Lessons From The Cryptocurrency Industry

Lessons From The Cryptocurrency Industry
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For as diverse a group as entrepreneurs, business owners and investors can be, there’s something almost every single one has in common. No matter where they live in the world, what age they may be, or where their interests may lie, everyone wants to make it big on the internet. To be at the forefront of the next emerging online sector is the dream of every would-be titan of industry.

Take it from the cryptocurrency industry, however: there is bad with the good. Towards the end of 2017, Bitcoin and its ilk rocketed up every major trend list. Unfortunately for cryptocurrency, this included the list of industries most targeted by DDoS attacks. As much as it may seem like these ubiquitous attacks are being fired indiscriminately all over the internet, they aren’t. Certain industries are getting hammered, and as the Global DDoS Threat Landscape Report from the fourth quarter of the 2017 can attest, cryptocurrency is climbing those ranks.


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A rising industry

For those who pride themselves on being in-the-know, cryptocurrency is nothing new, but it flew under the radar in terms of mainstream awareness until partway through 2017 when it blew up like a supernova, hailed as a disruptor and becoming a must-have investment for everyone from margin traders to your next-door neighbor who last invested in Hummel figurines.

By no coincidence, DDoS protection provider ssaw cryptocurrency enter the list of top 10 industries most targeted by distributed denial of service or DDoS attacks in the third quarter of 2017, making its debut at number eight. As cryptocurrency gained popularity, so too did it grow as a target for attackers. In the fourth quarter of 2017 it rose all the way to the fifth most-targeted industry.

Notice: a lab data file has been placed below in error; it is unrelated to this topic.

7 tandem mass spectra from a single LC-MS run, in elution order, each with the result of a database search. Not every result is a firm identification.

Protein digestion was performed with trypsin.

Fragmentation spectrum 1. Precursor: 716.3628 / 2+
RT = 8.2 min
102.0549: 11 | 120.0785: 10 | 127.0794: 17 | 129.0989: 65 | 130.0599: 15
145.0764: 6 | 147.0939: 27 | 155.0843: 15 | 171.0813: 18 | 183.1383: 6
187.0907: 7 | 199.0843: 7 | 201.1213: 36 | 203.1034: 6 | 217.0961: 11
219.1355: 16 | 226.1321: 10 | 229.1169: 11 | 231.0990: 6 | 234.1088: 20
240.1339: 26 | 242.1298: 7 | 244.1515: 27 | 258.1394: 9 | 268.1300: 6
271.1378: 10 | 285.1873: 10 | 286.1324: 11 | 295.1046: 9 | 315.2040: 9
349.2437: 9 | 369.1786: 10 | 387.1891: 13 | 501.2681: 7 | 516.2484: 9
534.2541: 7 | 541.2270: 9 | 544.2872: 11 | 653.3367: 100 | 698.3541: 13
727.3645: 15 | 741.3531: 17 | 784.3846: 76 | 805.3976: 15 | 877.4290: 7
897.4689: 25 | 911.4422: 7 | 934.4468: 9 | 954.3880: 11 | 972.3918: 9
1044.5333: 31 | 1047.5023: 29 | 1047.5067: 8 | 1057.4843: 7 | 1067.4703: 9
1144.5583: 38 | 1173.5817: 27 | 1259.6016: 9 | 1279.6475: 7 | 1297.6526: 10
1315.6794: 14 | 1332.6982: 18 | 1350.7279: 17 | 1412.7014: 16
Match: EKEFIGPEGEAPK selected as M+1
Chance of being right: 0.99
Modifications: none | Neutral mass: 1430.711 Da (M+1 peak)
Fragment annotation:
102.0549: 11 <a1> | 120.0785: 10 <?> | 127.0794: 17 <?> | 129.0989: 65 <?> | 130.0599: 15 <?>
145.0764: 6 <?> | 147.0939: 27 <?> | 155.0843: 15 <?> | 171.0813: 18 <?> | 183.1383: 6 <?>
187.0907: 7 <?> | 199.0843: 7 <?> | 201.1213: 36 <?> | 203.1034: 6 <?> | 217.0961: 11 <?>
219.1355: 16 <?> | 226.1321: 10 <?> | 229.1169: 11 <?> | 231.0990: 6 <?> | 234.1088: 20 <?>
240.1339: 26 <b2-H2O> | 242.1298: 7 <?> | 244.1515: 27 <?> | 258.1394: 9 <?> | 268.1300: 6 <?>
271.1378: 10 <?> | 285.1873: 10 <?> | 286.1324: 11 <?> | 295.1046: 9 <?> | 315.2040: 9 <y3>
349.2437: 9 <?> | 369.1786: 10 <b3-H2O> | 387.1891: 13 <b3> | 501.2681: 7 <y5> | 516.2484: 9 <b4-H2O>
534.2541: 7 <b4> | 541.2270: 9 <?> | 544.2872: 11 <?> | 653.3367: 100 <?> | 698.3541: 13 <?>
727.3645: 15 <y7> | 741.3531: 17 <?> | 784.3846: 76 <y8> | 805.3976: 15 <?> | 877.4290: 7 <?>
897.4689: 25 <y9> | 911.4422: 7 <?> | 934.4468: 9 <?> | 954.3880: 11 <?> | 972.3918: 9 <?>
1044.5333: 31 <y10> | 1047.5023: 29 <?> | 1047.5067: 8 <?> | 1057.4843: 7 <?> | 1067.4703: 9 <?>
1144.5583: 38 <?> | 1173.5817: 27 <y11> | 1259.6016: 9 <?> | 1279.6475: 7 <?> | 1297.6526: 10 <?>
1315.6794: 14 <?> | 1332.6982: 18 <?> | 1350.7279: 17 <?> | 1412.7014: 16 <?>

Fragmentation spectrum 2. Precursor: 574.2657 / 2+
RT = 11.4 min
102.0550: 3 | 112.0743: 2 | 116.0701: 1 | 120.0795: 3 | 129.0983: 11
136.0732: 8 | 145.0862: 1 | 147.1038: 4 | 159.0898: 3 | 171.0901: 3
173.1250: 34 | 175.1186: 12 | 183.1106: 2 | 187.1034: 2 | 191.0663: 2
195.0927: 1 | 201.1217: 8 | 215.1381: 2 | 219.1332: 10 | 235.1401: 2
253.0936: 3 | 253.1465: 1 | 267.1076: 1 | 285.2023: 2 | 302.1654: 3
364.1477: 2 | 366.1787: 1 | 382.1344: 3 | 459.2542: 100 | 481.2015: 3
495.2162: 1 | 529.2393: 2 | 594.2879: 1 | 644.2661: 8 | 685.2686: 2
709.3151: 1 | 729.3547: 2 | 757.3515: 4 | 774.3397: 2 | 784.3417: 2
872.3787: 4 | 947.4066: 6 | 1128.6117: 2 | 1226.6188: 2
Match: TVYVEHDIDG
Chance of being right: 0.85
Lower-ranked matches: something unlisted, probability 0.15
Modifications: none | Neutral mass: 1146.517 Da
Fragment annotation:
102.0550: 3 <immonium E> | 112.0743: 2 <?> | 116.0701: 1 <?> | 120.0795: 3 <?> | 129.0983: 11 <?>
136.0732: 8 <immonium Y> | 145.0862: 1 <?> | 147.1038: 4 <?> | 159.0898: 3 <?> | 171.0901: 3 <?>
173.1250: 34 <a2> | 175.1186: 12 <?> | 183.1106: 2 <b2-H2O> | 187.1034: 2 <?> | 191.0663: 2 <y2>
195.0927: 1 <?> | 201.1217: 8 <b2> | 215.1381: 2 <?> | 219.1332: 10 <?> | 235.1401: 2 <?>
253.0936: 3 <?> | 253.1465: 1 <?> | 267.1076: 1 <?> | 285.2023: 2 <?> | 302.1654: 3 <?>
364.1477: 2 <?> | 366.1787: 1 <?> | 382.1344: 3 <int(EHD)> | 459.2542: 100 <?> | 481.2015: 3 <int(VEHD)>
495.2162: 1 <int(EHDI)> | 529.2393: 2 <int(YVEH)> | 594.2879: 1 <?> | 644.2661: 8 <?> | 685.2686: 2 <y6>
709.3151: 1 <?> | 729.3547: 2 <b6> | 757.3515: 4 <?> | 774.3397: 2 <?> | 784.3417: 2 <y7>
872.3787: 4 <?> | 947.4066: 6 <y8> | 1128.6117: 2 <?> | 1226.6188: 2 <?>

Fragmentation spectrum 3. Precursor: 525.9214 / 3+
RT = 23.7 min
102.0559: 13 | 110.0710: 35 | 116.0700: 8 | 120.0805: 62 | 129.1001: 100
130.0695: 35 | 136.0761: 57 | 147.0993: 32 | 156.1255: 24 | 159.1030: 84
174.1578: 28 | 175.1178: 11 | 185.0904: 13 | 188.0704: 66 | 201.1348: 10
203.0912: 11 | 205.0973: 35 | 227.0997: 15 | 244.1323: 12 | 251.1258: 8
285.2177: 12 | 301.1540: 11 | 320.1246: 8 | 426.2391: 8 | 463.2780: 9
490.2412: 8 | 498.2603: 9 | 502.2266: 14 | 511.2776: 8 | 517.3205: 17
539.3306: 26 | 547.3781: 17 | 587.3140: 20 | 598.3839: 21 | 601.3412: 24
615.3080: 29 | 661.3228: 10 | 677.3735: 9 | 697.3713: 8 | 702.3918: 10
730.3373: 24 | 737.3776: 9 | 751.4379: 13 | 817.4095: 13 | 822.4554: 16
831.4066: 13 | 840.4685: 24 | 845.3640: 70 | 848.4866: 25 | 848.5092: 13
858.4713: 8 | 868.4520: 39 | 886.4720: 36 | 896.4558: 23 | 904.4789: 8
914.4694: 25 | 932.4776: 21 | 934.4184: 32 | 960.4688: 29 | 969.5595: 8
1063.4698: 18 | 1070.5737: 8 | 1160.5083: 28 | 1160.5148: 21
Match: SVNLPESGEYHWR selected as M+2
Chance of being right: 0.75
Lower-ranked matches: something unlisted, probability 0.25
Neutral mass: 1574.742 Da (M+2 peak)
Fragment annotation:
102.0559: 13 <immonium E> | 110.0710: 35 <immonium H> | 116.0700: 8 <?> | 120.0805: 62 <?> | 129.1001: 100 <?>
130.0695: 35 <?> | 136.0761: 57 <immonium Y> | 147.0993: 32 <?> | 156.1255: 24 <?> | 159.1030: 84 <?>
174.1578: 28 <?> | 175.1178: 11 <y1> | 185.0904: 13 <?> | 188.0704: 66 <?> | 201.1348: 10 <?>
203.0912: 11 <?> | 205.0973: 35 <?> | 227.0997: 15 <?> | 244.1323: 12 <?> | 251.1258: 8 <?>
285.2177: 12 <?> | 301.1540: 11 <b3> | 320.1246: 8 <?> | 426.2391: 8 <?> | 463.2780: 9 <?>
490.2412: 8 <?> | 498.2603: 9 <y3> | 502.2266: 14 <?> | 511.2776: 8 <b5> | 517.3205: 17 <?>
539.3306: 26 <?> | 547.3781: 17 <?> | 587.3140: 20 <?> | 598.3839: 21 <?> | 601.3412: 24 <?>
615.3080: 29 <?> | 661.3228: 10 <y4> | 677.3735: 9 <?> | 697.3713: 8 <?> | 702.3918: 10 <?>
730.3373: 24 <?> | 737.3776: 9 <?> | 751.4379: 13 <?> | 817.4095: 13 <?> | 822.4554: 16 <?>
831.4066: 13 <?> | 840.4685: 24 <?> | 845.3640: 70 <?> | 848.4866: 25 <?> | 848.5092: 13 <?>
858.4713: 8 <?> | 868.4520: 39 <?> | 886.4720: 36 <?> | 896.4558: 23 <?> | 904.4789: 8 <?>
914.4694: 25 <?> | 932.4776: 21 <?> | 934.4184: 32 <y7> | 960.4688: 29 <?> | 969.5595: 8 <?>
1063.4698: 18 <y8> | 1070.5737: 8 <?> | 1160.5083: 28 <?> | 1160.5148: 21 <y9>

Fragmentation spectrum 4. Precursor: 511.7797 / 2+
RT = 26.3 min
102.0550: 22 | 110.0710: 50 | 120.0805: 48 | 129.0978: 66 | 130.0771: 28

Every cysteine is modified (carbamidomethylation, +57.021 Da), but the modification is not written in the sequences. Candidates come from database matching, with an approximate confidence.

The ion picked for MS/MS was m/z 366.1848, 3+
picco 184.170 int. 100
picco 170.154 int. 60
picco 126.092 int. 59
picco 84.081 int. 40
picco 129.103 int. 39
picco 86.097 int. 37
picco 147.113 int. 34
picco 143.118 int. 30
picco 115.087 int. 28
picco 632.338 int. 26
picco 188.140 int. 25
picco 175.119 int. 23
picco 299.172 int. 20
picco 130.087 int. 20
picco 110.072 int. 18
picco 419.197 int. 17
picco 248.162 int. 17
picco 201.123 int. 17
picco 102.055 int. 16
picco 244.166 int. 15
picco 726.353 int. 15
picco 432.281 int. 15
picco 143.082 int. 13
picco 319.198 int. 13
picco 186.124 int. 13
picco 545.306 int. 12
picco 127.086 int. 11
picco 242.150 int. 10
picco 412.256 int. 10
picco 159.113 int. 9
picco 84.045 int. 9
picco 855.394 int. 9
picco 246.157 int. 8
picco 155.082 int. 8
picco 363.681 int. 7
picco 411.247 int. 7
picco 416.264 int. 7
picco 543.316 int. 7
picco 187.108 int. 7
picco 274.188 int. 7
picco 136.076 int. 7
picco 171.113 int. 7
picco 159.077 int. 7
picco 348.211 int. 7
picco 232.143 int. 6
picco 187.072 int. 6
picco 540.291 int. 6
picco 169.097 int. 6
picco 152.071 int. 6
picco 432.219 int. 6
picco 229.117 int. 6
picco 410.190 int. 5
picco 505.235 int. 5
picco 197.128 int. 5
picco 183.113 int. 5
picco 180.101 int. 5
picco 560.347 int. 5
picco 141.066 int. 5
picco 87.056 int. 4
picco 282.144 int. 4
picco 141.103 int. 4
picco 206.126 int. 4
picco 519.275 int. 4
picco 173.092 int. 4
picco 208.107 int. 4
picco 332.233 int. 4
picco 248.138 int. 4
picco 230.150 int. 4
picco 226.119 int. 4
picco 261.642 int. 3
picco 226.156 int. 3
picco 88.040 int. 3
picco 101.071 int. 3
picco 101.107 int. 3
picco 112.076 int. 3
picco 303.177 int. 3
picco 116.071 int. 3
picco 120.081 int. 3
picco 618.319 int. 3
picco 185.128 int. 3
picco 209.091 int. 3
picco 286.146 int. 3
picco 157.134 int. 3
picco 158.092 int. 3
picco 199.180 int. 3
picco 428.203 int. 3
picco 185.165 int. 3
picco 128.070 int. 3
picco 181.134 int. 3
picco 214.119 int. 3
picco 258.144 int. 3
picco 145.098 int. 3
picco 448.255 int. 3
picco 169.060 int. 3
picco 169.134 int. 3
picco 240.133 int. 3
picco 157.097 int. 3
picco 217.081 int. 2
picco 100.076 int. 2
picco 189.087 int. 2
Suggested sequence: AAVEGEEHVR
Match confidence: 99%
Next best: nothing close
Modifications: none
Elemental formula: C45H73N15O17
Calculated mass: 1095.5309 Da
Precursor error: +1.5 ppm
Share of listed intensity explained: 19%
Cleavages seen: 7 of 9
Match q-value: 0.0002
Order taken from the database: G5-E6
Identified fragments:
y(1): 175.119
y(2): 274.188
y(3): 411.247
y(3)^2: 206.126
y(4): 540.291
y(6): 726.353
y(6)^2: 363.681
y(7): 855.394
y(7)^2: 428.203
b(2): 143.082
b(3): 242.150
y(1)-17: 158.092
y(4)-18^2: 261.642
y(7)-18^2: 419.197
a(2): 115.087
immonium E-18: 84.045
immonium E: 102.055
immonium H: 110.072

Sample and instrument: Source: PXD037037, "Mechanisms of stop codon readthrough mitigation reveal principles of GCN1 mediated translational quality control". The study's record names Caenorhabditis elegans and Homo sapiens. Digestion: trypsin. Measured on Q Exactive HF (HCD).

As number five on the list, cryptocurrency joins such constantly-targeted industries as internet service providers, online gambling, IT and software and online gaming, and actually surpasses the finance industry.

Disrupting the disruptor

There’s a range of reasons the cryptocurrency industry has become so beleaguered by distributed denial of service attacks. Some are solely related to the industry’s status as the hot new thing, making it an attractive target for DDoSers that simply like to rabble rouse – to shut down what many see as an essential service and then sit back and watch the screeching fallout on social media, or to attackers who know sudden growth means an industry is generally unprepared and under-protected when it comes to these attacks. Platforms like cryptocurrency exchanges are made extra vulnerable by the stress of natural influxes of traffic, such as the ones that accompany rising or plunging currency values or an initial coin offering.

However, while the attacks on cryptocurrency exchanges have certainly intensified with the industry’s growing popularity, some of the reasons this industry is so heavily assaulted are ones that have made cryptocurrency exchanges an obvious target since 2009 and will continue to make them a target for as long as cryptocurrency exchanges exist.

Exchange pain